Muskrat Falls protesters got more than a handshake from Premier Dwight Ball on Wednesday when he announced Nalcor Energy has taken action to lower water levels at the Muskrat Falls reservoir.

"This action is responsive to commitments agreed upon Oct. 26, 2016, by the government of Newfoundland and Labrador, Innu Nation, Nunatsiavut government, and the NunatuKavut community council regarding the health and well-being of the people of Labrador as it relates to the Muskrat Falls project," Ball said in a statement to media Wednesday evening.

Earlier that same day, about half a dozen protesters gathered outside the Sheraton hotel in downtown St. John's, where Ball was giving a keynote address at the Fortis Energy Exchange conference.

The protesters were handing out bottles of water with labels featuring the Muskrat Falls dam and reading "Muskrat Falls Water" with "10% Methyl Mercury."

Muskrat Falls bottle water campaign

Angus Andersen orchestrated a water bottle public awareness campaign. (Mark Cumby/CBC)

Angus Andersen of Nain, Labrador, organized the protest and created what he called a public awareness campaign to "to let the world and Canada know that, in Labrador, we'll be drinking methylmercury water."

Andersen said he handed the premier and his assistant bottles of water, as well as one to Natural Resources Minister Siobhan Coady. 

"We are trying to protect our land in Labrador … We want the government of Newfoundland and Nalcor to keep their promise of what they said they would do, that they would clear-cut the land, [and] they'd lower the water in the spring," he said.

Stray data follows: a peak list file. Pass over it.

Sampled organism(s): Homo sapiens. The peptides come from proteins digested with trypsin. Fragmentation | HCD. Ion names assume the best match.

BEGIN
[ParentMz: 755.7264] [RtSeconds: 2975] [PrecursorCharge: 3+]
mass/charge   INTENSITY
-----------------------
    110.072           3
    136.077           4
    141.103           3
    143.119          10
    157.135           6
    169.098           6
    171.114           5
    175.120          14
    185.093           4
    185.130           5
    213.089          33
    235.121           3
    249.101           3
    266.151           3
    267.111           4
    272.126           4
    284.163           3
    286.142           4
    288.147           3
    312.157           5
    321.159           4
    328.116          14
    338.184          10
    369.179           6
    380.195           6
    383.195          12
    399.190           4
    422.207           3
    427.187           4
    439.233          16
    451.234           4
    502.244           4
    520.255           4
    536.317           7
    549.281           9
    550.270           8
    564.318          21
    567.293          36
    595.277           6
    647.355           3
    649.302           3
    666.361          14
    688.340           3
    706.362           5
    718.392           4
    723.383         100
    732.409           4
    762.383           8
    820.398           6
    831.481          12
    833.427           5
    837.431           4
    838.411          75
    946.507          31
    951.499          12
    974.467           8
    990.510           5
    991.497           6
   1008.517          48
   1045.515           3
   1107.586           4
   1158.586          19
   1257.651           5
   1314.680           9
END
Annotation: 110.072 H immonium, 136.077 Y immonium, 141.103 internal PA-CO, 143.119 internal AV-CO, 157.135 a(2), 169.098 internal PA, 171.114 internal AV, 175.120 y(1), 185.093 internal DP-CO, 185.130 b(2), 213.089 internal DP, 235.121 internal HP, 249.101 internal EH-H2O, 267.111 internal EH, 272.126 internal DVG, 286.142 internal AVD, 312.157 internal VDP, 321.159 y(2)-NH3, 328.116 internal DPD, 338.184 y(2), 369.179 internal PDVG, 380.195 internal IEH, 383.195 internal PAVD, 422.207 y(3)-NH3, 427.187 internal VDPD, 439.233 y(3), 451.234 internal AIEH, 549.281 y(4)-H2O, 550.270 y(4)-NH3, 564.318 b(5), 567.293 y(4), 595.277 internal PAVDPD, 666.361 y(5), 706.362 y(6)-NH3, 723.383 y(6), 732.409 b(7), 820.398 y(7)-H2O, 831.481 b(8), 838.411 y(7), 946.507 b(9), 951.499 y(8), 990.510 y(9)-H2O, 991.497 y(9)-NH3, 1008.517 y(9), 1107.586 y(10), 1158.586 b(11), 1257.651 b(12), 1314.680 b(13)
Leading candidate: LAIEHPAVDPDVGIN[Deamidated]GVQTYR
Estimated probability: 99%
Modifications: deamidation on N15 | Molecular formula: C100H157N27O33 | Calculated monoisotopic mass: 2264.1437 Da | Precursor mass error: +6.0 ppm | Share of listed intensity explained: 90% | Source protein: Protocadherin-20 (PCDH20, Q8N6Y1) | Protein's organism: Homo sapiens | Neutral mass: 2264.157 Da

"Today, it's the first day of summer. They have not kept their promise. We want them to keep their word that they gave to the aboriginal leaders and to the people of Newfoundland and Labrador."  

Water will take several days to go down

In Ball's statement, he said the release will be completed "in a controlled and gradual manner to ensure safety" and that it will take several days to lower the water levels from its current elevation of 21.5 metres, which is typical for the time of year.

Coady and Andersen

Natural Resources Minister Siobhan Coady speaks with protester Angus Andersen outside the Sheraton hotel in downtown St. John's. (Mark Cumby/CBC)

The premier also noted the dangers associated with dams and hydroelectric facilities and advised people to follow safety signage near generation facilities.

After they got word of Nalcor lowering the water levels, the protest group Labrador Land Protectors took to social media to proclaim their excitement.

Group urges followers to keep up pressure

"This is excellent news and never doubt the role that public pressure played in this decision," read a post on Facebook.

The group asked followers to keep the pressure on the provincial government and Crown corporation Nalcor, and to demand an independent review of the North Spur stability and a full forensic audit of Nalcor.

"We are creating real change here! Governments will have you believe we didn't do anything to force their hand. Do not believe them, we are succeeding in our goals," the Facebook post read.

"No surrender and #ShutMuskratDown! If they are serious about putting people's health first, it is the only solution until we have all the answers regarding the impacts of the Muskrat Falls hydro project."

With files from Mark Cumby